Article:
ALAMEDA, Calif. /California Newswire/ — The Pacific Pinball Museum (PPM) welcomes the public to experience pinball with a European flair. Play a game on the newest addition to their exciting collection of more than 80 playable games: a 1967 Rally West Club. This game marks the one resident of their collection not produced in the United States. Rally was a French pinball manufacturer designing games for the European market.
This unusual source for pinball results in West Club embodying European design sensibilities from the Mod era of the 1960s. In some ways the game is a full decade ahead of American pinball design. Solid State score displays and sounds capture a moment of French ingenuity in an otherwise American monopoly.
Lovingly restored by long-time pinball tech and operator and former Atari engineer, Dan Kramer, through West Club's patient restoration, Kramer has entered the realm of virtuoso technician. The PPM retains a collection of several hundred machines in a warehouse in Alameda.
While perusing the warehouse one day with PPM Executive Director, Michael Schiess, Kramer said, "Mike, give me a machine to work on for the museum. I'm looking for something really different, I want a real challenge."
Clearly, PPM must have something that could measure up to Kramer's long established skill repairing antique American pinball games with complicated wiring and logic and parts that are near impossible to find.
That's when Schiess brought Kramer past the West Club machine. The rare and valuable machine was a donation from Jim Dietrick of Pinball Revival Co., who'd been unable to restore the game due to the extreme rarity of Rally parts in America. The machine needed a lot of work and it had another huge strike against it: it was French. For Kramer, however, this didn't pose a problem, as he speaks fluent French and comes from a French family. Kramer had found his pet project.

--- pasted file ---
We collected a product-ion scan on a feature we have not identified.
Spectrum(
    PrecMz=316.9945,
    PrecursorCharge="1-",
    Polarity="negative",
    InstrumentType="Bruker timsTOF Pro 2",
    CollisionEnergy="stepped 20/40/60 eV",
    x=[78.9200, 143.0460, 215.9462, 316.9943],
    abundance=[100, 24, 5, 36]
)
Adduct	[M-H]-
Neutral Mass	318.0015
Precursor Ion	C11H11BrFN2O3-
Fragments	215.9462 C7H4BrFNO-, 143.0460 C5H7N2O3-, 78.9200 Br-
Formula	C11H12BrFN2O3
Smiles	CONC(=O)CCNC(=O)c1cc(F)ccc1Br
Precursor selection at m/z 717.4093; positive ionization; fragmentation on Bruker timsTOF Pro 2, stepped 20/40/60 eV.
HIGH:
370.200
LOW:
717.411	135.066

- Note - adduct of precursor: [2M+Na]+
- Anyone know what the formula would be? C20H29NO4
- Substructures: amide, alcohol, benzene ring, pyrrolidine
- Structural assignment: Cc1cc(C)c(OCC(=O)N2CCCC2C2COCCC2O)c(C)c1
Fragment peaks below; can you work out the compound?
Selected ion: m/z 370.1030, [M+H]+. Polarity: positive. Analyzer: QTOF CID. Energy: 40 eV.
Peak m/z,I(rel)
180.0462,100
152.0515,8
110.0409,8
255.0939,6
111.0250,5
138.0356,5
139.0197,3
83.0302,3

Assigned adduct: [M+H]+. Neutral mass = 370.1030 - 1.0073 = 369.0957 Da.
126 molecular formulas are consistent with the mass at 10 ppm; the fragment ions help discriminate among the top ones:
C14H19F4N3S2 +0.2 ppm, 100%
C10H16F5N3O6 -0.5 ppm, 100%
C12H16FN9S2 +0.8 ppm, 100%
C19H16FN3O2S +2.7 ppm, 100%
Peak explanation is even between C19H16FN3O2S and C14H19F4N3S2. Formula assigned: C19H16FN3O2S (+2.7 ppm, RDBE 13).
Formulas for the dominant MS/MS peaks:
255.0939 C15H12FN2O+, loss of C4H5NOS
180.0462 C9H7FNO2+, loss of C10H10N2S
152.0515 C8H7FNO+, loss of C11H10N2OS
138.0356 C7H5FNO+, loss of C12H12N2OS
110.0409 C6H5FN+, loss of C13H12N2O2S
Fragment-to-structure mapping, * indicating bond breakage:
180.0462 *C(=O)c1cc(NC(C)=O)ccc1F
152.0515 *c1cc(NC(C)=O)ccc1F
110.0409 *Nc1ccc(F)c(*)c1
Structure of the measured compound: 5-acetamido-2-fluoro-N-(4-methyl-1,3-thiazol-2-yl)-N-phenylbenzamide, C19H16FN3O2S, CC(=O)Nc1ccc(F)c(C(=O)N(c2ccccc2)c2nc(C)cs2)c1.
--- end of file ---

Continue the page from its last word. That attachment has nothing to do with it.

Over a year's time, Kramer systematically tracked down individual parts for the machine as they miraculously appeared on French eBay and eventually brought this beautiful game back to full working condition. "That game is the most transcendental pinball experience I've had in years," said PPM board member Jem Gruber. "Out of some 400 games at our pinball expo, this game from 45 years ago really caught my eye!"
Candy colored lights and a strong pastel color-scheme make West Club an amazing feast for the eyes. From a technical standpoint, West Club marches to a different drummer. The game boasts DC coil power and grounded legs and chassis along with Nixie electronic tube scoring displays, solid state sound, frictionless electromechanical bumpers and kickers, upper playfield kicking mechs, relay bank security braces and fold away tubular metal legs and rubber cushioned feet — all of which predate any kind of similar feature on American pinball games. Top that off with the lit colored translucent posts covering the playfield, and West Club carves out a unique place for itself in the Pacific Pinball Museum collection.
"Having West Club displayed prominently at the front of our museum gives our staff a chance to use it as a teaching tool," said PPM curator Melissa Harmon. "The game so clearly presents the essential aspects of our mission: art, history and science. The game helps position American and European art styles and technology in a particular moment of history."
The public loves playing West Club. "Sometimes that game gets more attention than the newer ones in back," said PPM front-man John Briggs. Hit 1 thru 6 in sequence to unlock the highest scoring modes. Hit the die, the knife, the hand, then the lips, the cards and the police. Top 4500 points for your first replay. By then you'll be hooked.
The Pacific Pinball Museum is a 501(c)3 non-profit dedicated to teaching art, science and history through pinball and preserving this important part of American culture.
More information: http://Pacificpinball.org/ .